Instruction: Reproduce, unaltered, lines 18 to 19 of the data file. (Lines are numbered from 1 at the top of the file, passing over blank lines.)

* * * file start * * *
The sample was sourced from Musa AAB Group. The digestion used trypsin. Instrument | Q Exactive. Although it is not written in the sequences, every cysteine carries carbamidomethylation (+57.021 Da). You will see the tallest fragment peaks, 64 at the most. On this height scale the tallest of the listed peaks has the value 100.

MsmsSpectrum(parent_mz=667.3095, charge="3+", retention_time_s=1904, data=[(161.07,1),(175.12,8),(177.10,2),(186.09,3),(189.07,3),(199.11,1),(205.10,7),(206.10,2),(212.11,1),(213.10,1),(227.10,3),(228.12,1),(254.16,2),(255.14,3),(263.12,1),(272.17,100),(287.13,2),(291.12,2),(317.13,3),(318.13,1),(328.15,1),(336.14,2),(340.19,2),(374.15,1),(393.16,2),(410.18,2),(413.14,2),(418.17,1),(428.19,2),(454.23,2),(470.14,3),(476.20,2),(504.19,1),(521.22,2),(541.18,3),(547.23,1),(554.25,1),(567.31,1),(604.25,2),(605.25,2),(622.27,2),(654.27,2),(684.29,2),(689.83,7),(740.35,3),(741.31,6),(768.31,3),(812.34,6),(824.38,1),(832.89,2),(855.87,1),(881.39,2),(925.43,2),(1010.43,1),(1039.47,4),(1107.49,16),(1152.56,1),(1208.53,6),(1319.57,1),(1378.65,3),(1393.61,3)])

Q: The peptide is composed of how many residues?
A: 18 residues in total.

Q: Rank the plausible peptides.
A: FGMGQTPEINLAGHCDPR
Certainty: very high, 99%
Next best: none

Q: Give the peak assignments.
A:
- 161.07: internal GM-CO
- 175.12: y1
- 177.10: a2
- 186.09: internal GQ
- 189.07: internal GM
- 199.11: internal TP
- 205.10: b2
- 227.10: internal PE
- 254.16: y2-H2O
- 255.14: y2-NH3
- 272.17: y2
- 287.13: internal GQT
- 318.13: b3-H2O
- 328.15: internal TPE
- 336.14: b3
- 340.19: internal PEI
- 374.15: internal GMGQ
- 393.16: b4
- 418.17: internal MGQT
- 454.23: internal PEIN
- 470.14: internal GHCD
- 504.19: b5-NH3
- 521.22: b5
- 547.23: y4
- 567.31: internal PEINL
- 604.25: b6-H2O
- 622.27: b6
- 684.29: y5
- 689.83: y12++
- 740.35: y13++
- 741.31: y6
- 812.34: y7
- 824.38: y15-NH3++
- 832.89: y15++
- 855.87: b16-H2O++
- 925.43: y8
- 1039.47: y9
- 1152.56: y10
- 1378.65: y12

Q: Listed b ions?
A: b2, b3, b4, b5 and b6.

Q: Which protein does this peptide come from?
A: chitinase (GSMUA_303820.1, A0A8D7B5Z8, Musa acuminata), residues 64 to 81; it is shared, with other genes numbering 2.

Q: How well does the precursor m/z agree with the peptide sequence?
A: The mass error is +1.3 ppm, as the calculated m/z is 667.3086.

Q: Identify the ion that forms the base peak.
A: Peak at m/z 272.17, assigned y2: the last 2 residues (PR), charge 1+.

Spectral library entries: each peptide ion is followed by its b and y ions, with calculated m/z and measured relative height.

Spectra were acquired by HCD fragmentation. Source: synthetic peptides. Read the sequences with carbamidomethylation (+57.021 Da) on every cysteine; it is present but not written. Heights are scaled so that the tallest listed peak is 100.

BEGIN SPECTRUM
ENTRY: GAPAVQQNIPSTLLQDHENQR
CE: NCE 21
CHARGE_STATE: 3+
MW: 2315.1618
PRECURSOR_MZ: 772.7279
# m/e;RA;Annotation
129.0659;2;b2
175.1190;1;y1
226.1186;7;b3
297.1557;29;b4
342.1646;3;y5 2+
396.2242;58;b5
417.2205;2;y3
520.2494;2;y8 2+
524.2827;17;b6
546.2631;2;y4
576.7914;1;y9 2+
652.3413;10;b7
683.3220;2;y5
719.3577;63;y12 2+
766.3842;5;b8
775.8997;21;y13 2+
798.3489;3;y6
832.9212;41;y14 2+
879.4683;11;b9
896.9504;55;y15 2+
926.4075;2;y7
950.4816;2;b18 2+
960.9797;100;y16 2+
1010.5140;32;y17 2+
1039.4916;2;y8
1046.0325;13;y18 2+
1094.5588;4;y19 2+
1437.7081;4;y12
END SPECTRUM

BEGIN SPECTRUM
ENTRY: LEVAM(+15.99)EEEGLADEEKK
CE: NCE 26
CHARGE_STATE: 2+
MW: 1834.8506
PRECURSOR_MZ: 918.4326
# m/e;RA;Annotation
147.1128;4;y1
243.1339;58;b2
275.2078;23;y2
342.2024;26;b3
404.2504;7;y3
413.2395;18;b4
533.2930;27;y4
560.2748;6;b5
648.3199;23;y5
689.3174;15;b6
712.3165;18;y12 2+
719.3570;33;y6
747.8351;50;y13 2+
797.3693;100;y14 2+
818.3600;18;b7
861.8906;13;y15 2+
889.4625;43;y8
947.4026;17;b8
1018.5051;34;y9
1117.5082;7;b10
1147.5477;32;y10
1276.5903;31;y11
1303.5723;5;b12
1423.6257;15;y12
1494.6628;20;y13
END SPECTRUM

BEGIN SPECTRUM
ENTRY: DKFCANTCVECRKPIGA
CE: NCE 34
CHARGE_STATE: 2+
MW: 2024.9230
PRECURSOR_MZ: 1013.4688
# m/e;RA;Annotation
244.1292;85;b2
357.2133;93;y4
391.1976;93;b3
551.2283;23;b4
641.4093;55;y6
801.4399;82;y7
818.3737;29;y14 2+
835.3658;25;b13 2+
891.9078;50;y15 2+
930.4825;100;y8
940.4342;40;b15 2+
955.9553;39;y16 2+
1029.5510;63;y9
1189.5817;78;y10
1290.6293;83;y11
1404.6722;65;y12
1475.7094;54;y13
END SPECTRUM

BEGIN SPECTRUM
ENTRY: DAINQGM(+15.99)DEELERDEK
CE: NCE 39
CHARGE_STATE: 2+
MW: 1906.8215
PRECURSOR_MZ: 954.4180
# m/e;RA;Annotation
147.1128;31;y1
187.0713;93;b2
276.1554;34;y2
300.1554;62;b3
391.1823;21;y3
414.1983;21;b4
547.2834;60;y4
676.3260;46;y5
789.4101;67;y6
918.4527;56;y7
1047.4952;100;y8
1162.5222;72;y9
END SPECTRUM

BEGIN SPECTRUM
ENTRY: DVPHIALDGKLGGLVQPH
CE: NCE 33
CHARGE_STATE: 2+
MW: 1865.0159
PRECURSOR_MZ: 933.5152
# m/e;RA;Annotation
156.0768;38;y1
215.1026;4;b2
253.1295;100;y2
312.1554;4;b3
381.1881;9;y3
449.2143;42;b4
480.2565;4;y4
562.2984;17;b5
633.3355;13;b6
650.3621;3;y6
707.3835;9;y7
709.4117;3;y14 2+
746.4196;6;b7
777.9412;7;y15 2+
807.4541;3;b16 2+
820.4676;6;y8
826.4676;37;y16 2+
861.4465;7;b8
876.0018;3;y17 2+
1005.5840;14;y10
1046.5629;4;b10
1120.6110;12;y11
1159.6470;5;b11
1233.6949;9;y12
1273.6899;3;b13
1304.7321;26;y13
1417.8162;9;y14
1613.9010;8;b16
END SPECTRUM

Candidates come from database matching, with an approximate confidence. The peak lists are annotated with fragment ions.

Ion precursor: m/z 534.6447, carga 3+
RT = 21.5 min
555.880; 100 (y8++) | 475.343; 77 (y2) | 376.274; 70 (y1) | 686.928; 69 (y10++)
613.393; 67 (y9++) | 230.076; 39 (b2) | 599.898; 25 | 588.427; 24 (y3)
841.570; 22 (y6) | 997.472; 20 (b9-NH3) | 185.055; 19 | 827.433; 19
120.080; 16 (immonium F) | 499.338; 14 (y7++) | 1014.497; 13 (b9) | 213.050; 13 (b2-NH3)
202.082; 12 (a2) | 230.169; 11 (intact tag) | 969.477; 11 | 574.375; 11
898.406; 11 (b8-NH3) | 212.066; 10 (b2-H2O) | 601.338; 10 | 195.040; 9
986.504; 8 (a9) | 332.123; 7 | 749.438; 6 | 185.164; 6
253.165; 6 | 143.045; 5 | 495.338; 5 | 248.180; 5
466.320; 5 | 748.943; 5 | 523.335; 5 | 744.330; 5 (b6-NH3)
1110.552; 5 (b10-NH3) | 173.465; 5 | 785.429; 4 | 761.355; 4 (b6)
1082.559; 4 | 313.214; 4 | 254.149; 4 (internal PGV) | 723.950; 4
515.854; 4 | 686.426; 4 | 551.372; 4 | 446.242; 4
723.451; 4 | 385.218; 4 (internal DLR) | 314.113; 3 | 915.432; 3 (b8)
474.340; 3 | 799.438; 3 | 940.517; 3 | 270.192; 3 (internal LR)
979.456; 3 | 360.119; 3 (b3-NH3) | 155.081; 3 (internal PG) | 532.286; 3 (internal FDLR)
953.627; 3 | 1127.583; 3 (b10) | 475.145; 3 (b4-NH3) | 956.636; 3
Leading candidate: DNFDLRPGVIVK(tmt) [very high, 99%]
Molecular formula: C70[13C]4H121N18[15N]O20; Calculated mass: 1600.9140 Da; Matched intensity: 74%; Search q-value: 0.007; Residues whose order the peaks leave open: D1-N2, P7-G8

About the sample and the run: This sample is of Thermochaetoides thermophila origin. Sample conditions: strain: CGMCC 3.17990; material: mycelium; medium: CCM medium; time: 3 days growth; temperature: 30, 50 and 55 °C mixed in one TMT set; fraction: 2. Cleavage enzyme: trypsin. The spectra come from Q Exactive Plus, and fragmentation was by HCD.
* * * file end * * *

- 227.10: internal PE
- 254.16: y2-H2O